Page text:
First of all, how are you doing these days? The world’s gone to hell the last year and a half, what are you doing to maintain a healthy state of mind?
As an introvert, social distancing and lockdown haven’t been a problem for me, and have given me permission to spend more time with my creative projects, in particular a major website I’m building dedicated to classic film noir. As a college instructor, I’ve been teaching over Zoom and must admit I have grown to like it a lot and don’t have a yearning for the classroom as many other teachers do. I’ve also deleted all my social media accounts, except LinkedIn for staying in touch with students, and I highly recommend it. There has not been a single day when I thought to myself “Oh, I wish I still had Facebook so I could share this thing.” Instead of posting to the world, I’m texting actual friends more.
When writing a short story, novella, or novel, what are some things you think you have to achieve to write something that will stand the test of time?
In short fiction, I tend to be philosophical in my approach to writing, which means I begin with the big idea. There’s an idea I want to communicate, and my story is crafted in a way that best illustrates that idea, or at least comes closest to my vision for it. I know this is unusual, and indeed it’s fraught with risks (characters who are more symbolic than human, for example) but I think the reason I write this way is because I want to tap into universal truths and feelings, which are more likely to help the work stand the test of time. For example, I’m currently on my fifth story inspired by an episode in the Bible. Obviously, the Bible is rich in human conflict, and I’ve enjoyed taking one incident (the adoration, the resurrection of Lazarus, the entrance into Jericho) and hanging a whole new story on it, keeping the moral but changing everything else and setting it in present day. These stories would be unrecognizable as Biblical to the average reader, but I drop little clues so that someone who is looking for the Biblical context could find it.
Who are some contemporary writers every writer today should be reading (and why)?
Tana French is a brilliant suspense writer and should be required reading for anyone working in that genre. Michael Koryta strikes me as a good, old-fashioned mystery writer who also incorporates elements from other genres (sci-fi, horror), which I think makes his work more interesting than most.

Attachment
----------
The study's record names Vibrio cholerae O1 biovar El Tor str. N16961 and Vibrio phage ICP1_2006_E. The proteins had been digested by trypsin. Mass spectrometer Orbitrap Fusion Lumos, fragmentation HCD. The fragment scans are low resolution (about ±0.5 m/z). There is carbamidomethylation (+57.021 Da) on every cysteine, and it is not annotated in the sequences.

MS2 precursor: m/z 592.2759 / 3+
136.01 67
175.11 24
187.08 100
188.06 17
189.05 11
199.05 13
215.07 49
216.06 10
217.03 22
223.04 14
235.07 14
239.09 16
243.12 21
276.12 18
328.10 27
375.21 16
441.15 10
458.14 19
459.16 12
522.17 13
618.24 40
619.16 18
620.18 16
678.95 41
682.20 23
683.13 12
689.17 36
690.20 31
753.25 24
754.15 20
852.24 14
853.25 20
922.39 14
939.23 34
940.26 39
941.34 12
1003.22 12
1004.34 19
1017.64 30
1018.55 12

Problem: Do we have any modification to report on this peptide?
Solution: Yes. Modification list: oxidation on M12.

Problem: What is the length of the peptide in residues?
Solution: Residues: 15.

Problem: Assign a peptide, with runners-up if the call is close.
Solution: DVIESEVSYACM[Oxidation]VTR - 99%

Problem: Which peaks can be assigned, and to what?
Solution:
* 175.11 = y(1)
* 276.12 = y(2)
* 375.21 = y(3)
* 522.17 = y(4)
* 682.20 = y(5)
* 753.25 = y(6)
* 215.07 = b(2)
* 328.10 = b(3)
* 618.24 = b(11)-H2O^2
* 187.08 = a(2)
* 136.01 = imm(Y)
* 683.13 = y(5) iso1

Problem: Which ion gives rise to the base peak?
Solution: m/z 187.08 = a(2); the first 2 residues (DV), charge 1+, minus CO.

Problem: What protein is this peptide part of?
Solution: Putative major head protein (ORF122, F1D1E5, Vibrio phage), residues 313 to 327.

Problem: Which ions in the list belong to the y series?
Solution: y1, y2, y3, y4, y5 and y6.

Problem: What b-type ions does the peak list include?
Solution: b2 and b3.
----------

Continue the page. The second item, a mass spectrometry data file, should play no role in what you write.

It’s been said print media is dead. What is your response to those who claim audiences in the future will have no need for books, short stories, etc. (i.e., visual media will take over all modes of storytelling)?
Funny, I teach a graduate course on storytelling in the digital age, and I made the final project a video rather than a written format. Video is absolutely an essential medium, especially for corporate marketing and communications (my school’s emphasis), and one in which surprisingly few young people are skilled beyond posting a selfie video on Instagram. But the written word is not going anywhere. No visual medium can immerse the mind in a story or subject the way prose can, in my opinion, and that includes both fiction and non-fiction. Once you visualize something, you’re removing it from the audience’s imagination, which can often be a mistake.
Who is an historical figure you’d like to sit down and have a drink and conversation with (and why?)?
Oh, wow, there are too many to choose from. I’ve always been fascinated by Alexander the Great. I mean, a Macedonian kid privately tutored by Aristotle who then went on to conquer so much of the known world and influence everything we know about our current Western civilization? All before the age of 25? I have questions.
What can we expect from you in the near future?
Here’s something that many of your readers will love. I’ve been building a website called Heart of Noir which I intend to be the most comprehensive information resource available on classic film noir. I’ve finally finished entering the 700 films that made the cut and now I’m working on all the educational content about the definition, history and implications of film noir. I plan to have plenty of community aspects and other features too. There is a huge population of classic noir fans around the world, but very few resources for them besides simple Facebook groups. I also hope to inspire a new generation of film lovers to appreciate the noir style and themes. If anyone is interested in contributing, they can email me at firstname.lastname@example.org.
Leon Marks is a writer and college professor living just outside New York City. He holds an MFA in Creative Writing and currently teaches writing and communications at City University of New York. Twice nominated for the Pushcart Prize, his fiction has been published in The New Haven Review, The Westchester Review, The Stockholm Review of Literature, Thug Lit, Pulp Modern, Typehouse and Union Station Magazine, among others. He served as editor for Now What? The Creative Writer’s Guide to Success after the MFA (Fairfield University Press, 2014), an anthology of essays and articles about the writing life. He also serves as editor and publisher of Heart of Noir, a forthcoming website and publication which will inventory the canon of classic film noir and its literary influences.